Jacob Judah Zarah Ezra Ethan Azariah, who is Easru Sru Eibher Scot Beogamon Ogamon Tait Agnamhan Lamhfinn Heber Glunfionn Agnonfinn Eimhear Glas Nenuaill Nuadhat Aldoid Earchada Deaghata Bratha Breogan Bile Mileadh
Ghede the Herimon, now gave daughters of the royal family to the Cruithne. From these noble women sprang a line of kings that finally united with the Scots in the person of Kenneth Mac Alpin in 843. In after ages the Cruithne came to be known, falsely, as Picts. The true Picts were another people altogether — an uncivilized people who painted themselves. Because the Cruithne ruled over the Picts who lived in the Scottish highlands, later writers called them both "Picts." The wild, unsettled Picts later disappeared from Scotland. Where? — historians do not know. But Scottish history tells! But first, to summarize the story of the half-Jewish kings who descended from the Cruithnians and the Hebrew Milesian women.
EARLIEST HISTORY OF SCOTLAND
The complete king list — and an accurate chronology of all the kings of the Cruithne — has come down to us in the "Pictish Chronicle." The record begins with the first settlement of the Agathyrsi in 1040. That is the year they were planted in Northwest Europe by Odin of Denmark, who led them out of their ancient homeland in Thrace. The "Pictish Chronicle" begins with the name of Cruithne and seven sons, who divided the Scottish realm between them. The entire period from the first migration in 1040 to the death of Cruithne and his sons was 100 years. Thereafter the royal line was inherited from the mother's side, not the father's, in accordance with the original agreement with the Milesians. The following chart is taken from the "Pictish Chronicle."
King's Names Lengths of Reign Dates
Cruidne (or Cruithne), 100 1040- 940 son of Cinge (or Kinne), father of the Agathyrsi dwelling in Scotland.
The seven sons of Cruithne:
Ce, that is, Cecircum 15
The entire period of Cruithne and his seven sons is contained in the 100 years assigned to Cruithne. None of the sons' reigns can be dated. The kingship after 940 was passed on to the following:
Gedeolgudach 80 940-860
Denbacan 100 860-760
Finnechta (Olfinecta) 60 760-700
Guididgaedbrecach 50 700-650
Gestgurtich 40 650-610
Wurgest 30 610-580
Brudebout 48 580-532
"From Brudebout descended 30 kings of the name of Brude, who reigned during 150 years in Ireland and in Albany," records the Chronicle. Albany was the seat of authority in Scotland. The following names indicate that the realm was divided into numerous principalities — probably 15 — over each of which two generations of kinglets reigned.
Thirty kings by name of Brude 150 532-382
Brude Gest Brude Uleo
Brude Urgest Brude Gant
Brude Point Brude Urgant
Brude Urpoint Brude Gnith
Brude Leo Brude Urgnith
Brude Feth Brude Gart
Brude Urfeichir Brude Urgart
Brude Cal Brude Clnd
Brude Urcal Brude Urclnd
Brude Cint Brude Uip
Brude Urcint Brude Uruip
Brude Feth Brude Grith
Brude Urfeth Brude Urgrith
Brude Ru Brude Muin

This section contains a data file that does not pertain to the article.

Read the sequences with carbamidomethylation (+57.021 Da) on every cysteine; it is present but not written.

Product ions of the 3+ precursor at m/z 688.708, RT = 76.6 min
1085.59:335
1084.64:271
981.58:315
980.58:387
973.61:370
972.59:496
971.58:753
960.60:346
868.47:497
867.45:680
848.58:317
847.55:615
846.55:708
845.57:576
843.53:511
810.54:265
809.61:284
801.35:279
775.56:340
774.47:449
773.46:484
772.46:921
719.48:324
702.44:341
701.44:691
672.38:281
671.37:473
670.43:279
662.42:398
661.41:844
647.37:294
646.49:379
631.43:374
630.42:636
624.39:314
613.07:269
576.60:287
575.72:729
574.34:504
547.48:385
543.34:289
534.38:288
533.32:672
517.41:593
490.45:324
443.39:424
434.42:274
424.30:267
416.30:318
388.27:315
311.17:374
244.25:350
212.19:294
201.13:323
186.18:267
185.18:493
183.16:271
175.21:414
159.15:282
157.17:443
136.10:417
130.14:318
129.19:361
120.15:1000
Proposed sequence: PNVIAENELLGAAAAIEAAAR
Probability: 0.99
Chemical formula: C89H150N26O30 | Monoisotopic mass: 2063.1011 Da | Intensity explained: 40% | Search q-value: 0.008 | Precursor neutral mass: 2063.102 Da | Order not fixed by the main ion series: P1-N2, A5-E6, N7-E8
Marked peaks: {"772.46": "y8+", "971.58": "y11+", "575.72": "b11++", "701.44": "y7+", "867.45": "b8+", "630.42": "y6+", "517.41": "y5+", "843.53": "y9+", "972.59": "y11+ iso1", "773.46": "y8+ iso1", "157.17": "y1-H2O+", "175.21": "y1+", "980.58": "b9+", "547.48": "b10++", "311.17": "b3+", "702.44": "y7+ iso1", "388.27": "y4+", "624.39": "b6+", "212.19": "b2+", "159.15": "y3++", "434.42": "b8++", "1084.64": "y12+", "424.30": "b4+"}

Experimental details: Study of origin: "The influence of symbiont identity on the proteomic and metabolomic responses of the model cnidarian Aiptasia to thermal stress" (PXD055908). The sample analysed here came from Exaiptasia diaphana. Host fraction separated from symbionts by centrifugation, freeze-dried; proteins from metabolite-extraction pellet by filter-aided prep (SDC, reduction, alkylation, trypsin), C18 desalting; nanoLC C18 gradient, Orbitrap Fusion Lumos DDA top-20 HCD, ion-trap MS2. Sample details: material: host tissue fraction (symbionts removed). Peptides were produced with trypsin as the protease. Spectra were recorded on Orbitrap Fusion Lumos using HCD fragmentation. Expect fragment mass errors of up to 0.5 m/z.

Brude Ero Brude Urmuin
Gilgidi 101 382-281
Tharan 100 281-181
Morleo 15 181-166
Deocilunan 40 166-126
Cimoiod, son of Arcois 7 126-119
Deord 50 119- 69
Bliciblitherth 5 69- 64
Dectoteric, brother of Diu 40 64- 24
Usconbuts 30 24 B.C.- 7 A.D.
Carvorst 40 7- 47
Deoartavois 20 47- 67
Uist 50 67-117
Ru 100 117-217
Gartnaithboc 4 217-221
Vere 9 221-230
Breth, son of Buthut 7 230-237
Vipoignamet 30 237-267
Canutulachma 4 267-271
Wradech Vechla 2 271-273
Garnaichdi Uber 60 273-333
Talore, son of Achivir — 75 333-408 (Nectanus, a contemporary Pictish king was slain in 361)
Drust, son of Erp or Irb 45 408-453
Though the "Pictish Chronicle" continues the history of the Cruithne without interruption, it is important that the list be stopped here to discover who Drust, the son of Erp, was.
EARLY LINE OF SCOTTISH KINGS
Erp is the Pictish name for the Scottish Erc. Who was this Erc? Late Scottish historians confused this Erp or Erc with Erc the father of Fearghus. Fearghus mac Erc reigned 513-529. This was about a century after Drust mac Erp (or Erc). The two Ercs are not the same person. This is clearly proved by all early Scottish historians. "In two particulars at least, none of the early writers have disagreed: that in the year 503 an invasion of Caledonia took place under the leadership of Fergus mac Erc, and that he and his followers had come to stay" ("Controversial Issues in Scottish History", Gregg, page 35). Then who was the other Erc whose son, a century earlier, returned to rule over the Picts? The answer is found in the early history of the Scots who migrated from Scythia in the year 331-330. In 331 Alexander the Great overthrew the Persian realm. Many nations who had been held in virtual slavery gained their freedom. One of these people was the House of Israel. Israel was invaded in 721 by Shalmaneser of Assyria. After a three-year siege her people were taken into captivity. Ezekiel, over a century later was given a vision in which he saw that the House of Israel would not be released from their enslavement until 390 years had elapsed from the time of the siege of Samaria (Ezekiel 4:3-5). It was precisely 390 years from 721, when the siege against Samaria began, to 331, the date of the final overthrow of Persia and the deliverance out of captivity of the Hebrews. Some of them immediately commenced a migration to the land settled long before by their brethren. In the year 331-330 they journeyed out of Scythia to Scotland — the word Scotland originally meant the land of the Scyths. In Scotland they sent to Ireland for a Scythian-Mileslan prince, of the line of Mileadh, to rule over them. A prince was dispatched, together with a small army. His name was Fergus, the son of Ferquhard. It was his family from which Erp or Erc, the father of Drust, king of the "Picts,'' sprang. Before returning to complete the line of "Pictish" kings, we shall present a summary of the earliest kings to rule over the Scots in Scotland. (It should be remembered that Scotland and Pictland were but two of several early divisions of that land now known as Scotland.) This material is taken from Boethus and Buchanan. The correct outline is that preserved in Anderson's "Royal Genealogies". Buchanan mistakenly shortens the total of the dynasty 16 years. But Roman history confirms the longer form preserved by Anderson on page 753.